GBAN Deeply Mourns the Loss of Australian Charter Member Lou Williams

Lou Williams Memorial DedicationPosted on April 18, 2017

The Global Ban Asbestos Network (GBAN) mourns the loss of our own beloved Australian Mesothelioma Warrior, Louise “Lou” Williams, who passed away on April 18, 2017, after courageously battling mesothelioma for more than 14 years.

The impact Lou had on the world is unquestionable. She was a much-loved friend to many of us and an inspiring voice in raising asbestos awareness and fighting for a worldwide asbestos ban. In our VALOR blog, the outpouring of love and respect for Lou only just begins to demonstrate how many lives she has touched. “Kind,” “generous,” “graceful,” “strong,” “inspiration,” and “funny” are worlds frequently used when describing this wonderful woman.

Peter Tighe, CEO of Australia’s Asbestos Safety and Eradication Agency (ASEA) said, “During my time at the agency and in the labour movement I have met many impressive people but none can compare to Lou Williams. Her tenacity and compassion are truly amazing; in the fight for fairness for asbestos victims and their families, no one could surpass Lou. If you are aware of her own personal battle, then you, like me, would be truly amazed of her commitment to others, forgetting her own pain and plight, a true warrior.”

Lou’s mesothelioma diagnosis in 2003 did not stop her from valiantly standing up against asbestos, collaborating for an international ban, and serving as a friend and resource to many. She served on boards of asbestos organizations and in addition to her active involvement with GBAN and Asbestos Disease Awareness Organization (ADAO) , she vigorously worked with the Asbestos Diseases Foundation of Australia (ADFA). In her blog, “I Will Not Die in Vain,” Lou shared her story and her mission to make a difference for others.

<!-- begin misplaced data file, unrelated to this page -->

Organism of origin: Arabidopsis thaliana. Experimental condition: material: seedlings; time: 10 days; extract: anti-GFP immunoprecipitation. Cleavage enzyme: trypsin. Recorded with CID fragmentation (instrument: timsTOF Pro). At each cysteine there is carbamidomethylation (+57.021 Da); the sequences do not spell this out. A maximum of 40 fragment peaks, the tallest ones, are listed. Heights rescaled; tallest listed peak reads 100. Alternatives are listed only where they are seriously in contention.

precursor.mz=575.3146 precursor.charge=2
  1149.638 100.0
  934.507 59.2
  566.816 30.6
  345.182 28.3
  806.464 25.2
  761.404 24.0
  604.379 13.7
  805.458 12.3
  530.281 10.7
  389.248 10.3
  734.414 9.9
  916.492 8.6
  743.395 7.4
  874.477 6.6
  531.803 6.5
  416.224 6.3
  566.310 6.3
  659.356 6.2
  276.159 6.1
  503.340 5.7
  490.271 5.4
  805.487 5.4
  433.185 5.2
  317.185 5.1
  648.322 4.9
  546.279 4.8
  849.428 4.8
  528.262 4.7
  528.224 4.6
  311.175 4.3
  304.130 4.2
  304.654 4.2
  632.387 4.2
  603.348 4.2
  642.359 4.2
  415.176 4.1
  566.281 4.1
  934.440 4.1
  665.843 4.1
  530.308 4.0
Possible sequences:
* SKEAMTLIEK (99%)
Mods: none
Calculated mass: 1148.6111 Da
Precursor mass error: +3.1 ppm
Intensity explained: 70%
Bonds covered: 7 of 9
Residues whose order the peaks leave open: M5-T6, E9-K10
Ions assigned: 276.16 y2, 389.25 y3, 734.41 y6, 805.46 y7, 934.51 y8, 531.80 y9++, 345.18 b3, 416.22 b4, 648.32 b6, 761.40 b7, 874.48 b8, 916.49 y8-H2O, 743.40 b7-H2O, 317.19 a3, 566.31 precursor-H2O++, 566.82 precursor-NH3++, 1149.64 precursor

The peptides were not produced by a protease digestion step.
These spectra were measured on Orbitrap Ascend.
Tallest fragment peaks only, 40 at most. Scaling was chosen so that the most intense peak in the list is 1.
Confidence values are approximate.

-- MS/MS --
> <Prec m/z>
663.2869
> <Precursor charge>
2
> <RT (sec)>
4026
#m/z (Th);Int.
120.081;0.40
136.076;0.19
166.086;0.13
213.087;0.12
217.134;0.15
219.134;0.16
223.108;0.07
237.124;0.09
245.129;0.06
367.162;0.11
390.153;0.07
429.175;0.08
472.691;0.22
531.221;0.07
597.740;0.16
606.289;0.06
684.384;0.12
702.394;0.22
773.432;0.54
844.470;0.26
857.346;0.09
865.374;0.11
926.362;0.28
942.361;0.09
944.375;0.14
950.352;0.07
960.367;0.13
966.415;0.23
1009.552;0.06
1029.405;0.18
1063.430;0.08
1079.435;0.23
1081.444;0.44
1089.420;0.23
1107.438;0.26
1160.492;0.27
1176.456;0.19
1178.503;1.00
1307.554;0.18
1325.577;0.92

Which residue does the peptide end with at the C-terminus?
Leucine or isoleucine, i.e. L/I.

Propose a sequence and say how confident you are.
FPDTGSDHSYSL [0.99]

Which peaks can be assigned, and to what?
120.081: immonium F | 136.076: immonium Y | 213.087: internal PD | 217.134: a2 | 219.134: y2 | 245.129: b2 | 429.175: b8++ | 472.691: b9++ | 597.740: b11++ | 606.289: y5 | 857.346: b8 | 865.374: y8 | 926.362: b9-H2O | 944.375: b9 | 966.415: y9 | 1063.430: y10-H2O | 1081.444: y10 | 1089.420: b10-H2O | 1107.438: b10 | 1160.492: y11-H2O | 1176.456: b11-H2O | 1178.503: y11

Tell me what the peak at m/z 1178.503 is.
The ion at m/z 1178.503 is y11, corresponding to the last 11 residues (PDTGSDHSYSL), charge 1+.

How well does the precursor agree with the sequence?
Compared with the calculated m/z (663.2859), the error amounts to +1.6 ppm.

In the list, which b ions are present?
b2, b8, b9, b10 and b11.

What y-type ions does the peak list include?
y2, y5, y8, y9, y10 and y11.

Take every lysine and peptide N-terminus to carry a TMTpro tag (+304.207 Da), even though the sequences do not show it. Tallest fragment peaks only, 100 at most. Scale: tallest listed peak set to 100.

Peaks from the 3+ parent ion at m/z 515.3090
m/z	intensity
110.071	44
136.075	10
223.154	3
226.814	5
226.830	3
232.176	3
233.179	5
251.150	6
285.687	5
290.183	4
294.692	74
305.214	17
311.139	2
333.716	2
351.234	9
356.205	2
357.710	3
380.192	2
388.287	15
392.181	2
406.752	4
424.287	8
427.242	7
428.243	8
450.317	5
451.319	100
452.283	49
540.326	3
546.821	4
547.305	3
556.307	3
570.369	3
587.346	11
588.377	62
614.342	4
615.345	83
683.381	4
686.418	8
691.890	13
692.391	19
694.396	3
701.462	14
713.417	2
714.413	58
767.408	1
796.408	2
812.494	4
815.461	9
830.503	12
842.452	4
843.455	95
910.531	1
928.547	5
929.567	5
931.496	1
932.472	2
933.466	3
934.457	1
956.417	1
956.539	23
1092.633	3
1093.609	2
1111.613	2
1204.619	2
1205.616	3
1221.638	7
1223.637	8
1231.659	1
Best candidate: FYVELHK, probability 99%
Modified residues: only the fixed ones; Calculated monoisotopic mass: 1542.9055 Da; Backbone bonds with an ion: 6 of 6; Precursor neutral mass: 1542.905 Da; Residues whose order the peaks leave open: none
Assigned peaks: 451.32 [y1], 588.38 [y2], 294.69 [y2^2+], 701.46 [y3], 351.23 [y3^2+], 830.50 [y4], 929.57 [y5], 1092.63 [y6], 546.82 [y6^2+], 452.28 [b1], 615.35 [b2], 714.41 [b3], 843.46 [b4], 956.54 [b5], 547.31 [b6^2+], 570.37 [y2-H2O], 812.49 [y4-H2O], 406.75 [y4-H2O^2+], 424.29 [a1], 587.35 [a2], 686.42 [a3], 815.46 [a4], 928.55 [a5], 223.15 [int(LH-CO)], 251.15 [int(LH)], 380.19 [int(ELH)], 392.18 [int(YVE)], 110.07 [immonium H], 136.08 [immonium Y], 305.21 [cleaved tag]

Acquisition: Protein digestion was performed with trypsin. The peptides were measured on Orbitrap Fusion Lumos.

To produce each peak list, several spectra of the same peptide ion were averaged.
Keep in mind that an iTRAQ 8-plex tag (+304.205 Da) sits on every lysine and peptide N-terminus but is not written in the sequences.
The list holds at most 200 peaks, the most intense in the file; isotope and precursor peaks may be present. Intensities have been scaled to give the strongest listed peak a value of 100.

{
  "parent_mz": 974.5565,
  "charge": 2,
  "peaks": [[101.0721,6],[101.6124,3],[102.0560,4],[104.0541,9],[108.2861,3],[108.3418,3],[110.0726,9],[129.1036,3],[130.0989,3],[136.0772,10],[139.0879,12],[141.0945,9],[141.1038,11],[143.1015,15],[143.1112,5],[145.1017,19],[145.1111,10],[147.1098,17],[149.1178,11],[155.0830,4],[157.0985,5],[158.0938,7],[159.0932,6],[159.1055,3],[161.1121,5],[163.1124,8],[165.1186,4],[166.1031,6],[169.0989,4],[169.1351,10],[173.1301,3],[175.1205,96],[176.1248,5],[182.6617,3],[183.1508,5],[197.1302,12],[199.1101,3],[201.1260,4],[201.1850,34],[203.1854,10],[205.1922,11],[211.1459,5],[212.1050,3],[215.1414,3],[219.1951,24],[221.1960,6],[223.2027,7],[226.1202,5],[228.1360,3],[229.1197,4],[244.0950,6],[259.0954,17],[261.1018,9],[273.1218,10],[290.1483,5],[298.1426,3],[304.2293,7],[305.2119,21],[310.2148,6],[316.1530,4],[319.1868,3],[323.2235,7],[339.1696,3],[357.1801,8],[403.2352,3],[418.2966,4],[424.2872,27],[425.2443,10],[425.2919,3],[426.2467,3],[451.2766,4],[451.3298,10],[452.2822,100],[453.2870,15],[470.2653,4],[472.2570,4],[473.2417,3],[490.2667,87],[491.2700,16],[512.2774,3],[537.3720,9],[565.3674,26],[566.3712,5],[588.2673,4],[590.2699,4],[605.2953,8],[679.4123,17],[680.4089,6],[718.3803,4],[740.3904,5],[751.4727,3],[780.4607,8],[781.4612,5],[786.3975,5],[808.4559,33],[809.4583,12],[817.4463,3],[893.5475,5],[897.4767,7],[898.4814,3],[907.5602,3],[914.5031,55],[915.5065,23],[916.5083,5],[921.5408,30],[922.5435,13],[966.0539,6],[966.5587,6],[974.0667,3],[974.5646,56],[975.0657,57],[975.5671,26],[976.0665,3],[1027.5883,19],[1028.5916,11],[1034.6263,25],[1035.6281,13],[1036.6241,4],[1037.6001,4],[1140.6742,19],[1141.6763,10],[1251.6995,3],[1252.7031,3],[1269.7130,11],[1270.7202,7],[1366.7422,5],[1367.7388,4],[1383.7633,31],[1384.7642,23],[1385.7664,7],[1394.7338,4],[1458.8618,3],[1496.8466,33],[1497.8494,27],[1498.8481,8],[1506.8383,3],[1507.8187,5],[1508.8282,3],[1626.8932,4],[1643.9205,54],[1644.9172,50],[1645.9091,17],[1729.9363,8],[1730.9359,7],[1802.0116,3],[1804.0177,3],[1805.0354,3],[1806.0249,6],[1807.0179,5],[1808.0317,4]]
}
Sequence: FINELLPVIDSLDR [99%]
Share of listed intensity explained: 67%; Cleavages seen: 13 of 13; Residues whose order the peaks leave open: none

Barry Robson, president of ADFA, said, “Lou means a lot to victims with her mighty fight to beat this terrible disease. Her idea to have a petition for the Australian government to pay for the drug Keytruda to be free for all of the victims in our country — when this happens it will be her legacy.”

Lou was always an integral part of asbestos-related events, conferences, and rallies, including ADAO’s International Asbestos Awareness and Prevention Conferences. In 2014, my daughter Emily and I were honored to present Lou with ADAO’s Alan Reinstein Award, a stark recognition of her stalwart commitment to asbestos education, advocacy, and community support for countless patients and families around the world. When ADAO interviewed Lou about her award, she said that her proudest moments were “being a mum and giving birth to two beautiful daughters.” She was very proud of her daughters, and they have become mothers themselves.

ADAO grieves with Lou’s husband Keith, her daughters Deborah and Jo, her dearly loved grandchildren and friends. I am so very honored to have known Lou … we all are … and her spirit will continue to inspire. Lou herself said it best: “Every day I live for the moment, as that is all we all have! I believe I have a purpose in life and that is to raise asbestos awareness and if by doing so it saves even one life from this terrible cancer then I will be pleased and will not die in vain!”

Lou, you did not die in vain. You made an immeasurable difference — in the lives of countless fellow warriors and in our fight for a global ban. In your memory, we will continue the fight to save lives from asbestos. No one should have to know the pain Lou, her father, and so many of us have felt. We will love you forever, Lou.

With profound sadness,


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